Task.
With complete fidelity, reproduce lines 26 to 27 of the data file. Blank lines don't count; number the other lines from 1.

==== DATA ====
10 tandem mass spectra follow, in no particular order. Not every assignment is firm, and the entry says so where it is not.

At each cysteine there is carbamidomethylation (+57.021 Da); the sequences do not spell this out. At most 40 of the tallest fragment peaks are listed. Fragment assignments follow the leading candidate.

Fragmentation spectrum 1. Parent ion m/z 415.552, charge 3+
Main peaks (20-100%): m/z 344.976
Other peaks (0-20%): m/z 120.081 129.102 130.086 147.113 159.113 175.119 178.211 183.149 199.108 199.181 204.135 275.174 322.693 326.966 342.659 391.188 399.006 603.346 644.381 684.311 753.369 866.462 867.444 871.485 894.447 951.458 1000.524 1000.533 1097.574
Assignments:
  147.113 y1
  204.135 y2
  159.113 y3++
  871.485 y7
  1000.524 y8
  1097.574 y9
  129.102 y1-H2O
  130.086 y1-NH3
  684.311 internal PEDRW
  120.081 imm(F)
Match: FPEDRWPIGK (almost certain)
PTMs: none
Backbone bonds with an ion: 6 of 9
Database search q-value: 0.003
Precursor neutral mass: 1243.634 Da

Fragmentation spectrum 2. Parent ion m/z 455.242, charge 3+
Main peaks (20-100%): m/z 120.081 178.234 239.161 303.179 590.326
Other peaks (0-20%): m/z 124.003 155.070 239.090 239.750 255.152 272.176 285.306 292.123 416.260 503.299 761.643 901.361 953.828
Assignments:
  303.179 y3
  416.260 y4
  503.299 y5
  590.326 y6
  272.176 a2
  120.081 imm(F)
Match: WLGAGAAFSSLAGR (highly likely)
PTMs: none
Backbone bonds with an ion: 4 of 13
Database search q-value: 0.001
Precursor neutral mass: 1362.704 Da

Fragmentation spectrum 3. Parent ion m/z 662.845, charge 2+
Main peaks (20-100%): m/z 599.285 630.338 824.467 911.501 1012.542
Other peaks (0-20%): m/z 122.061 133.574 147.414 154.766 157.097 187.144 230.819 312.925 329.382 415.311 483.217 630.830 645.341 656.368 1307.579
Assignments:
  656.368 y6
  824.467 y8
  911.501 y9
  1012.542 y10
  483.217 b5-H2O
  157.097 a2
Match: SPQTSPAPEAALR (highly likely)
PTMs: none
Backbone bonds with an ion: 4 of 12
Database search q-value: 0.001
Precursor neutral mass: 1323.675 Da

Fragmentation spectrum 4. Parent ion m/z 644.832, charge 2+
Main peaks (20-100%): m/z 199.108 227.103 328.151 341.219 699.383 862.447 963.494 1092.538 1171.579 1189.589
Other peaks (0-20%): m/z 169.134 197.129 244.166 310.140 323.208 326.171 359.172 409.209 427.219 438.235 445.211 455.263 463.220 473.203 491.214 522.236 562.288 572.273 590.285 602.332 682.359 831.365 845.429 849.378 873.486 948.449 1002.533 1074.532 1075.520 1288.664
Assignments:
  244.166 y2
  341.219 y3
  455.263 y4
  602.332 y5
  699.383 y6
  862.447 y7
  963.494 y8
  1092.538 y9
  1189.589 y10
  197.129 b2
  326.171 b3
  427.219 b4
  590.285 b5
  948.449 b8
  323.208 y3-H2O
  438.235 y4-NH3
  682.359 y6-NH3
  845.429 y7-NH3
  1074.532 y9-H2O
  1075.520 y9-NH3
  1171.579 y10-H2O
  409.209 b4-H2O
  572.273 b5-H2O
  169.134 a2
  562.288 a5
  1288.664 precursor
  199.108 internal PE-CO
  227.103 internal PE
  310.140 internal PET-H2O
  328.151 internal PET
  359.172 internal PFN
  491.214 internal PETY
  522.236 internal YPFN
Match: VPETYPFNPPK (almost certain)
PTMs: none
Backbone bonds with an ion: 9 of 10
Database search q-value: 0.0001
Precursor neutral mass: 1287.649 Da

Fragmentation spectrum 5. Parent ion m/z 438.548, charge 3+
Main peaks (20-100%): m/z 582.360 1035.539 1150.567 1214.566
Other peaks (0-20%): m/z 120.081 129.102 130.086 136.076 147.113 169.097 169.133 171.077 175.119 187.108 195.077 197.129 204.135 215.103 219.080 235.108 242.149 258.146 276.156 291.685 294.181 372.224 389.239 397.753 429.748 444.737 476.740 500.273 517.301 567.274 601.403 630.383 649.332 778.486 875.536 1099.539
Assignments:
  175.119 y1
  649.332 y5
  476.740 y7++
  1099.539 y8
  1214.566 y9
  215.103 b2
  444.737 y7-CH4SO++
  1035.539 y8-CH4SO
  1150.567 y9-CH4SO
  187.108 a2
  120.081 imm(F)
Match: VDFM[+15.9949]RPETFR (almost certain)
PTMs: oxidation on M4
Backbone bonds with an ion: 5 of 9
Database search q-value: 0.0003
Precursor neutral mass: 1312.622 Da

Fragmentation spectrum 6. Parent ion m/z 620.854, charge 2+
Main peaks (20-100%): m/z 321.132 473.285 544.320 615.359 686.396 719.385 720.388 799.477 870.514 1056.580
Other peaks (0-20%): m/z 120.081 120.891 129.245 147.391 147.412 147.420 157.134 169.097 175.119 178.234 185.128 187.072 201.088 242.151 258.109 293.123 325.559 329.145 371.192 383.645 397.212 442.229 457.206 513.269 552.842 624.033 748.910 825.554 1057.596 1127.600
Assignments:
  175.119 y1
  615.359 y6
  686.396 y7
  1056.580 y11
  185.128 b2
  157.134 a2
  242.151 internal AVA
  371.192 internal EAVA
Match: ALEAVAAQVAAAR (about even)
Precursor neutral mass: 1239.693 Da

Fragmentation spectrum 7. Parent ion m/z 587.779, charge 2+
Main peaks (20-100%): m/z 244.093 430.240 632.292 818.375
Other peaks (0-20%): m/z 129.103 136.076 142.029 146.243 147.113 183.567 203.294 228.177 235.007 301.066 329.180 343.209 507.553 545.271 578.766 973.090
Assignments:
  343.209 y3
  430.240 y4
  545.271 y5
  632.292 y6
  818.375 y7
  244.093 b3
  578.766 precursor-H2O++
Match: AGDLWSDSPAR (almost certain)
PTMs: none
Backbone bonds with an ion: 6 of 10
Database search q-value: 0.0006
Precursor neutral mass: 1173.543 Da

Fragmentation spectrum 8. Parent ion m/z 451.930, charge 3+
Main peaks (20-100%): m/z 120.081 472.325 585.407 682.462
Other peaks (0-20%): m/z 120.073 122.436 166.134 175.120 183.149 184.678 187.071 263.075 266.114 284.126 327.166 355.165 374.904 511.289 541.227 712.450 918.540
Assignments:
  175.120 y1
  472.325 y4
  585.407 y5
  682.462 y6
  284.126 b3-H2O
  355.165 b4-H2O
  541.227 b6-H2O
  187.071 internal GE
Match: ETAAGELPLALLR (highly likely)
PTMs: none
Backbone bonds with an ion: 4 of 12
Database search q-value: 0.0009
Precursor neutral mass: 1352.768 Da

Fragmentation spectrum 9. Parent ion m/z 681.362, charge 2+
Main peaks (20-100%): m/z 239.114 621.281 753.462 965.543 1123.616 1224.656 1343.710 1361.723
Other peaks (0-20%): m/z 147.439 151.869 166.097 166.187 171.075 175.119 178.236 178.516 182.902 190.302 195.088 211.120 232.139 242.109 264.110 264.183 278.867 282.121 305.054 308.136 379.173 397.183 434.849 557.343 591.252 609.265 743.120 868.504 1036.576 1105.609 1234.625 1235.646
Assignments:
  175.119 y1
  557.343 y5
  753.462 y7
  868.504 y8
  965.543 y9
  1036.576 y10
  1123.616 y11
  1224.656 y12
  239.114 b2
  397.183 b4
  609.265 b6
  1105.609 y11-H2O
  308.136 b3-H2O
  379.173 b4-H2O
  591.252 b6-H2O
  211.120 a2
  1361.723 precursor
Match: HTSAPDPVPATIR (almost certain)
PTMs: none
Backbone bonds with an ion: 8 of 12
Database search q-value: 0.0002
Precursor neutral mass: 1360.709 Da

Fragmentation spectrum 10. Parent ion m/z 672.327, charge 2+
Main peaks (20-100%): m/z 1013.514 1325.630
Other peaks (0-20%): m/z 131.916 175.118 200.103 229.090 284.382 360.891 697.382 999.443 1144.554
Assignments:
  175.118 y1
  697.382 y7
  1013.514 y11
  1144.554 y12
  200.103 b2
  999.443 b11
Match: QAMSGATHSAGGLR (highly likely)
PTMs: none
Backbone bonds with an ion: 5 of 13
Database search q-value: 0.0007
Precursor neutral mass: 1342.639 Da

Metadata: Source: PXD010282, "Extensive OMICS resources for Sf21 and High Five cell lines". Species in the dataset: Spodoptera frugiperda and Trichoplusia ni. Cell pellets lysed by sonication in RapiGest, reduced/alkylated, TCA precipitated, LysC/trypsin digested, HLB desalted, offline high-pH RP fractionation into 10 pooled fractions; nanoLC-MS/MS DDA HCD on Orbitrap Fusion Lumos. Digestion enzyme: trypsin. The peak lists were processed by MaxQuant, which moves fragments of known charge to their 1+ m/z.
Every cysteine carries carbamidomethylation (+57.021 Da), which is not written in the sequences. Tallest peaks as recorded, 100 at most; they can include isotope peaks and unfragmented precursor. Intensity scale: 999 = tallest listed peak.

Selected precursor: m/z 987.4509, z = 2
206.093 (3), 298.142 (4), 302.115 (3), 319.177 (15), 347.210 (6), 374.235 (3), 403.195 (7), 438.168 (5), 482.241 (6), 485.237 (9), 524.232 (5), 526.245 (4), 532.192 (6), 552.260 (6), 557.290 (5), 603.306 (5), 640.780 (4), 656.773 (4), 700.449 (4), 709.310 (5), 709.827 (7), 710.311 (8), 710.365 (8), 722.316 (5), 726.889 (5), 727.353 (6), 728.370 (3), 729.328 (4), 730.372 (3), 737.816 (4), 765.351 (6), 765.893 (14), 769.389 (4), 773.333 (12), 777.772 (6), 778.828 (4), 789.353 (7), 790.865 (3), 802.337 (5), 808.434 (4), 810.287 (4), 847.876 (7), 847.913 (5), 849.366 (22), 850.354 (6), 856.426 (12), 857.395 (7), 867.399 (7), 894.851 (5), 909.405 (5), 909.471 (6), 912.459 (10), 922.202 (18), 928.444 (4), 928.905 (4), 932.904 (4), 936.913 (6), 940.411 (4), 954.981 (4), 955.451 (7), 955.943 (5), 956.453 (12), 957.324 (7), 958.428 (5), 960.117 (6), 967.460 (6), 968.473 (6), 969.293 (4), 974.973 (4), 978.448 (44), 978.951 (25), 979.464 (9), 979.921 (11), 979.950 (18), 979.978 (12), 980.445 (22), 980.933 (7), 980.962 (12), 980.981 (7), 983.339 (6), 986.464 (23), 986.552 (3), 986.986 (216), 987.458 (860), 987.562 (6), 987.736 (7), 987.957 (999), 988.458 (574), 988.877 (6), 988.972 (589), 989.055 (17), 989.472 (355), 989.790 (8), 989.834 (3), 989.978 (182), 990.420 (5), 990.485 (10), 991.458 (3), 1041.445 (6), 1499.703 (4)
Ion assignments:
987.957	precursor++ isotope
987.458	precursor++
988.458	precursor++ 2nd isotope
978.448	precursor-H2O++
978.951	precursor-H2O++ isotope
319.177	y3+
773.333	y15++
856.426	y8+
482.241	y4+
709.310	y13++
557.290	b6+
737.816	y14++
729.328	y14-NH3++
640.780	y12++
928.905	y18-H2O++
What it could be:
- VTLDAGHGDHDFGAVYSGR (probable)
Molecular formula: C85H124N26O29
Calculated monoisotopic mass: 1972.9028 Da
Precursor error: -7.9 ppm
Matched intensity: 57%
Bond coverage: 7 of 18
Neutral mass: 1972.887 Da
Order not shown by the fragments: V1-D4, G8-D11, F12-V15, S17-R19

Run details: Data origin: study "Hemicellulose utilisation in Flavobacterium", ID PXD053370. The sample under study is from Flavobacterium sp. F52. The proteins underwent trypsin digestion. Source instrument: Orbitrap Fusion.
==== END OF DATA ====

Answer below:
  303.179 y3
  416.260 y4